B. Parker Hamilton at about age 11. Hamilton retired in July after 12 years as the head of Montgomery County’s public library system. She grew up in the segregated South, barred from her local library. (N/A/Family photo)
Columnist

B. Parker Hamilton considers herself the most unlikely of librarians. She was not a book-loving child who cherished her well-worn library card and found escape deep in the stacks, for the simple reason that she was born in the segregated South — outside Charleston, S.C. — and she is black.

"I grew up in the country," said Hamilton, 69. "We did not have a bookmobile service. We did not go to the public library that was in Charleston, because of Jim Crow laws. I grew up reading the Bible. I grew up reading the books my mom bought from the local Piggly Wiggly. I grew up reading her True Confessions magazine."

The textbooks at Parker's segregated school were hand-me-downs from a white school. As for her school's library, all she remembers are encyclopedias.

Despite all that, Parker became a librarian and in 2005 she was named the head of Montgomery County's library system. She retired in July. On Friday, the University of Maryland's College of Information Sciences — a.k.a., the iSchool — is launching the B. Parker Hamilton Libraries of the Future Scholarship. It's aimed at master of library and information science (MLIS) students who "show a passion for diversity and inclusion in their academic focus."

The thinking goes: Diverse librarians can help serve diverse library patrons.

It's a stance Hamilton supports. She's one of seven children. Her father drove a truck for Esso. Her mother was a stay-at-home mom until Hamilton's older sister went to college, when she started working as a janitor to help pay tuition.

Hamilton thought she should contribute to the family's finances, too, so after she graduated from high school she took a job as a domestic worker. That didn't last long. (I asked why. "Can you imagine someone almost your age barking things at you?" she said. "It was pretty traumatic.")

Hamilton worked in other jobs — as a telephone operator, in a pawnshop — then her older brother Wesley was killed in Vietnam. "He and I were pretty close," she said. "He knew that I wanted to go to college. I was the beneficiary of his life insurance and so that allowed me to go to school."

She started at Morgan State in Baltimore, then finished her undergraduate degree in English at the University of Illinois at Urbana-Champaign, where her husband had moved to do his PhD. Like many a student, Hamilton paid some tuition through work study, working in the library.

"And that was my exposure to libraries," she said. Better late than never.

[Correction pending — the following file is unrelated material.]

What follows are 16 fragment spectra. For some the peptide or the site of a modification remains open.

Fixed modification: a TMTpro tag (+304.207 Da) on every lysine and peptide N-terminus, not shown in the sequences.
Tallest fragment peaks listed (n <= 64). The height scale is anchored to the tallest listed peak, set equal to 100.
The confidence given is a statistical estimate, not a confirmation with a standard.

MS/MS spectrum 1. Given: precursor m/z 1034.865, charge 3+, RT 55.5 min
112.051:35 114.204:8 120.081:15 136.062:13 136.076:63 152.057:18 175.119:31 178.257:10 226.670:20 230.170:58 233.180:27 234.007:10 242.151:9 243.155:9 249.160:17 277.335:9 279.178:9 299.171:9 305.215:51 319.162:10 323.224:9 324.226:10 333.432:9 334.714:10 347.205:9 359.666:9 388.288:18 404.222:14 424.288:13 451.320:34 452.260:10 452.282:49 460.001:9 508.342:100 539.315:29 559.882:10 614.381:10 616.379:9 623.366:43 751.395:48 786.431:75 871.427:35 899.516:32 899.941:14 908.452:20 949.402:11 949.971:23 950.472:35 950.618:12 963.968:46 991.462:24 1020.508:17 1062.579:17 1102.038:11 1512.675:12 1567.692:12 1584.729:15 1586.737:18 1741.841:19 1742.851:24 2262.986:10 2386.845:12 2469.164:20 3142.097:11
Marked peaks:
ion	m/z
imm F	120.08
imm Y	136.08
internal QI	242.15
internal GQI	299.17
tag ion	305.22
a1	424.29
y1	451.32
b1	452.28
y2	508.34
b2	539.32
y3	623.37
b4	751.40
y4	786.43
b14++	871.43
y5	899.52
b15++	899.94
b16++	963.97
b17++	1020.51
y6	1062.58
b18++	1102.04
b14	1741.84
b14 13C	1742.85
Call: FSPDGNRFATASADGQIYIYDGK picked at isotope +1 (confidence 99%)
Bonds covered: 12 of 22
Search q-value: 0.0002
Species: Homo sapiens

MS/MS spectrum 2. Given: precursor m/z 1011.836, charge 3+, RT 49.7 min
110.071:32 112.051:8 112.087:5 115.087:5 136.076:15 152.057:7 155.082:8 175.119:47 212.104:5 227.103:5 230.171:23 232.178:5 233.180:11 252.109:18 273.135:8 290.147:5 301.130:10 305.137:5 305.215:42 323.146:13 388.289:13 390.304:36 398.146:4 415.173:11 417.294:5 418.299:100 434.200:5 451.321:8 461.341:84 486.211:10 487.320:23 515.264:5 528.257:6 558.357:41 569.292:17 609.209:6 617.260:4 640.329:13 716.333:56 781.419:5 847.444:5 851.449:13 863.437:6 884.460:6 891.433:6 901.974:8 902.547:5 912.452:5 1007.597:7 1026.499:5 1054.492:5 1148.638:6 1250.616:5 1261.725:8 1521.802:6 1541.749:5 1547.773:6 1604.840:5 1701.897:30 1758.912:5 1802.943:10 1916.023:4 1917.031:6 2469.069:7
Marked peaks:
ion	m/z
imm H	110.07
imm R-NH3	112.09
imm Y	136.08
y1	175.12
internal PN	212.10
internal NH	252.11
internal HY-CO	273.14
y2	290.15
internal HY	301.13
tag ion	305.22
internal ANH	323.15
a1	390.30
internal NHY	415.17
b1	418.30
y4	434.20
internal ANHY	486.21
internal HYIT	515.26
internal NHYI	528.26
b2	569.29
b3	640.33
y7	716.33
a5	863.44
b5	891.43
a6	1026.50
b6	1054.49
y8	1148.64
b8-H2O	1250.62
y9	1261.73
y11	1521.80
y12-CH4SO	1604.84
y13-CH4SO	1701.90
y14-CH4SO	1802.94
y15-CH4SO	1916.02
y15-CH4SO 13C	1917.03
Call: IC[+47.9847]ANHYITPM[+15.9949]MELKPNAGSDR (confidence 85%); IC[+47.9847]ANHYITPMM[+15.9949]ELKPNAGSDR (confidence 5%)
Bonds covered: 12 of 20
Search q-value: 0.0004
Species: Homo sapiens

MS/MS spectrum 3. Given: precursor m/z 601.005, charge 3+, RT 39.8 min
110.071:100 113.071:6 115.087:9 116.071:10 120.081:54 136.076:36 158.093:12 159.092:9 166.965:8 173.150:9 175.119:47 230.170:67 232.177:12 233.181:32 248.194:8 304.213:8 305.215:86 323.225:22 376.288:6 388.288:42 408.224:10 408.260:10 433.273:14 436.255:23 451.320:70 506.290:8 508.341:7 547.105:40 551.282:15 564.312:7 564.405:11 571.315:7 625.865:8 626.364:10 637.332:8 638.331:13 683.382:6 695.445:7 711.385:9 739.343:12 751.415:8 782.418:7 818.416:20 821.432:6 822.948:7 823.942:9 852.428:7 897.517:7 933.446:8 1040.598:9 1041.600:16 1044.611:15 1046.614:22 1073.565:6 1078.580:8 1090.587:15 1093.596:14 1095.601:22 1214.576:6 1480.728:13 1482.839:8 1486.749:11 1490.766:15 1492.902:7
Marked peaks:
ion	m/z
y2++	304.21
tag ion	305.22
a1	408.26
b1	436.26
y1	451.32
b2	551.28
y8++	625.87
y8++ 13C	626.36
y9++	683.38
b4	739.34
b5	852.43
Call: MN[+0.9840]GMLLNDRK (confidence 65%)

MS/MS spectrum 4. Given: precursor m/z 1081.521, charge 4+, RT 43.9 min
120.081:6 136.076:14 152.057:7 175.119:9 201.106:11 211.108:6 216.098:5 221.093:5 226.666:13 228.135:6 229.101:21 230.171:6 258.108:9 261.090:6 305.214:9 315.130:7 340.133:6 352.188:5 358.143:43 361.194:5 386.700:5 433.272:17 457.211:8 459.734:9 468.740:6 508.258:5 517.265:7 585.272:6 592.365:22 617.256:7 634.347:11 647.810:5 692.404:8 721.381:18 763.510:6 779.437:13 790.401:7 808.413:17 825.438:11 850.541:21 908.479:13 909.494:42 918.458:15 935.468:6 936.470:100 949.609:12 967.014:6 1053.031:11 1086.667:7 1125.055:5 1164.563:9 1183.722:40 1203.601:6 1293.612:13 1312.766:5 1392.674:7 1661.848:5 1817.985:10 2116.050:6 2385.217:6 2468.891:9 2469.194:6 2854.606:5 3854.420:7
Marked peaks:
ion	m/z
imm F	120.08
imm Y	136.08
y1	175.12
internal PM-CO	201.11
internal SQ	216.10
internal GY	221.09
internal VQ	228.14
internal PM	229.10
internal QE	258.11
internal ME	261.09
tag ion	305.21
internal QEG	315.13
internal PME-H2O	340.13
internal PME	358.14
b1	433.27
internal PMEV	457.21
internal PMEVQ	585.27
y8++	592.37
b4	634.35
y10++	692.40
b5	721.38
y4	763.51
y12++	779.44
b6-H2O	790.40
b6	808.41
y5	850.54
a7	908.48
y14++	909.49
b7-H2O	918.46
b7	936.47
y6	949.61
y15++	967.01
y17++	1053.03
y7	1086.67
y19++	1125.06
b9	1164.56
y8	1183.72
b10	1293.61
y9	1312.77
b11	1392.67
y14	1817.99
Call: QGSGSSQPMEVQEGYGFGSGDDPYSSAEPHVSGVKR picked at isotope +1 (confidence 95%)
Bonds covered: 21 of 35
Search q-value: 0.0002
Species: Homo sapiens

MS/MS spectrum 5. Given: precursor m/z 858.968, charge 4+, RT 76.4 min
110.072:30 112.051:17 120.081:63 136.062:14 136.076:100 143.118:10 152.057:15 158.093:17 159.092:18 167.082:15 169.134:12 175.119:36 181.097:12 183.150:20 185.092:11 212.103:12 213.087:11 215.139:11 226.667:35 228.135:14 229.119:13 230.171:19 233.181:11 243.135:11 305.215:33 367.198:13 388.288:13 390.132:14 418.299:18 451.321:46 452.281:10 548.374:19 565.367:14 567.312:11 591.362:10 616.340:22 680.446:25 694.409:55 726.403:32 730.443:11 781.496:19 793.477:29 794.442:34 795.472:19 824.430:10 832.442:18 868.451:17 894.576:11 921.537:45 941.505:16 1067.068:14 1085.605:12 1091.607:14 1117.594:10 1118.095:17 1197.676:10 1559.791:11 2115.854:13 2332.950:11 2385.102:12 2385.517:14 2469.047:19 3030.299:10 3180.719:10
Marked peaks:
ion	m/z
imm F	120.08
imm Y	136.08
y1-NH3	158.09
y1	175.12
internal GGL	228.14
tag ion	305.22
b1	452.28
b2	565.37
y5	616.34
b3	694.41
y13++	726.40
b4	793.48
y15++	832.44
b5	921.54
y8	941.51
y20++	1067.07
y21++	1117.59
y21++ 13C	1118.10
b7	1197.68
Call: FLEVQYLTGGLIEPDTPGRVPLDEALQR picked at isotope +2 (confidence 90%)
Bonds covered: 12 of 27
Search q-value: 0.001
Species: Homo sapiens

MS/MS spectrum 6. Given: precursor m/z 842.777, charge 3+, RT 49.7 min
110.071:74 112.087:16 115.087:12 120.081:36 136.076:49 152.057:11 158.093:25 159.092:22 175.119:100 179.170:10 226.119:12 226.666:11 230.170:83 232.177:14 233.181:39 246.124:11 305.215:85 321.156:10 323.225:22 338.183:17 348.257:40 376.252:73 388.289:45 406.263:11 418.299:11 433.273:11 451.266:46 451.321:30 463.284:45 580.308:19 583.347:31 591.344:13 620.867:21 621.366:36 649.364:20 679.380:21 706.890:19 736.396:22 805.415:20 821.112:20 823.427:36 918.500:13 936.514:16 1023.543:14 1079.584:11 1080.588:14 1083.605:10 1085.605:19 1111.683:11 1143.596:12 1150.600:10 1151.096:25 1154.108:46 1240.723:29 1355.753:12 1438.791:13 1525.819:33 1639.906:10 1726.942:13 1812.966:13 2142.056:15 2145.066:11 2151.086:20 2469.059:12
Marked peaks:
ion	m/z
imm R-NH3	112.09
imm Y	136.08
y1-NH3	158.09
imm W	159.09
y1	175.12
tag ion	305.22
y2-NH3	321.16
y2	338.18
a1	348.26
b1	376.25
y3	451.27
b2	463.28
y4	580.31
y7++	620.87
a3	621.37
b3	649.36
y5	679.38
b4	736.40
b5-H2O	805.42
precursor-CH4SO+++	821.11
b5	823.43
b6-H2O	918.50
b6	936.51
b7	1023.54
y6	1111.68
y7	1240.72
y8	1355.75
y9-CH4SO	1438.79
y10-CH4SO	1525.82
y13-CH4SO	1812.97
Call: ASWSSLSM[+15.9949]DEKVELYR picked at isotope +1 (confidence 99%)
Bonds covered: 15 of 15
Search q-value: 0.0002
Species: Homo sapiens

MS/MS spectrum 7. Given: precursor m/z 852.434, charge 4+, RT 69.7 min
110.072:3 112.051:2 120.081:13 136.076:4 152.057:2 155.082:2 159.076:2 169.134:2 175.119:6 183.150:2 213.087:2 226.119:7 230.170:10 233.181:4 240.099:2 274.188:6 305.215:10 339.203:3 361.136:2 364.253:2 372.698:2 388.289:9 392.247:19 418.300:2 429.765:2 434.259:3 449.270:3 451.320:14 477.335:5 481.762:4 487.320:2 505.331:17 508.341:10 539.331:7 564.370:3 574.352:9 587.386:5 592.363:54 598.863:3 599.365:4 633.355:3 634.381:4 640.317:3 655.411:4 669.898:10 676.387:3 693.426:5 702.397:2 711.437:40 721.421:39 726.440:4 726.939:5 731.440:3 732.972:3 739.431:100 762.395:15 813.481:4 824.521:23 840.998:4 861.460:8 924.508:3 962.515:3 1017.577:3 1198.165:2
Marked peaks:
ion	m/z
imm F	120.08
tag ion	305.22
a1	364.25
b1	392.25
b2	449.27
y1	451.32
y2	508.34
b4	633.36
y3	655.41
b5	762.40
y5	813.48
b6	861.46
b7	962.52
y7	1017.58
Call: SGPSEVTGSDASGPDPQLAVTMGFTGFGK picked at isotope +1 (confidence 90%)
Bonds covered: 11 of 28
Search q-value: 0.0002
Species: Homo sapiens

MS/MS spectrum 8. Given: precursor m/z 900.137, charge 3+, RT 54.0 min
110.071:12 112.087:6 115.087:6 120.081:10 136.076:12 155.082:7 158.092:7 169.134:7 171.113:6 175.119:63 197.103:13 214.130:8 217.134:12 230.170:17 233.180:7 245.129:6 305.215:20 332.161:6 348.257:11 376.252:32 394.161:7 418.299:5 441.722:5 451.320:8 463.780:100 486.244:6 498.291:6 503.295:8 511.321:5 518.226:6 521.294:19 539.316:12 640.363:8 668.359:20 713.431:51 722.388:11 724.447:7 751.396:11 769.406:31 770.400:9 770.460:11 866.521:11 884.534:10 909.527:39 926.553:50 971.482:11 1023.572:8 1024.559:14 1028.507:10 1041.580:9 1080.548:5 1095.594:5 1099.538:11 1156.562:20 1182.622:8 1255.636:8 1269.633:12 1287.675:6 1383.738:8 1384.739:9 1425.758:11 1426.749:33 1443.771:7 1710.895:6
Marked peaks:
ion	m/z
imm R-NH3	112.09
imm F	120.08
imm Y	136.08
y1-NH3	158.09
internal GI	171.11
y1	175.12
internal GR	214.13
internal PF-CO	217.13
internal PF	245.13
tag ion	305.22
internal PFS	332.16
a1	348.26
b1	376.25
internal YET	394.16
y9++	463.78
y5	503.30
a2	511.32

"Most people who have library experience, they see it as mostly recreational," Hamilton said. "For me, libraries represent learning, information."

Encouraged by a professor, Hamilton stayed at the University of Illinois to earn a master's in library science. Then she embarked on the career that would eventually take her to Montgomery County.

"Libraries are free," she said. "They are the great equalizer. And anyone who walks into a public library should never feel as if they're not welcome. And I have seen that happen. A homeless person should be able to go into a library and be treated with the same respect and dignity as the county executive. An African American teenager should not be followed around in a public library because the staff thinks he's going to get into trouble."

In retirement, Hamilton is getting to be the recreational library-goer she never was as a child. She checks out mysteries and thrillers from the library in the Alabama town to which she relocated to be close to a daughter.

"I have attended a library board meeting down here, and met the directors of two library systems," Hamilton said. "I'm going to see if I can help in some way. The [library] hours are limited. If there is a need in the community to extend the hours, I'm willing to testify."

I come from a family of library lovers. I married into a family of librarians. I feel I'm pretty attuned to the library world, which seems to come under attack with depressing regularity, whether it's through budget cuts, a controversial book some want banned or the more existential issue of what a library should be in the first place.

I asked Hamilton if she'd been following the recent flap over the New York Observer columnist who tweeted "Nobody goes to libraries anymore. Close the public ones and put the books in schools."

Librarians across the country picked up their carefully catalogued torches and pitchforks and metaphorically marched until the columnist recanted.

"He was taken down!" Hamilton said. "That was pretty cool, actually."

Twitter: @johnkelly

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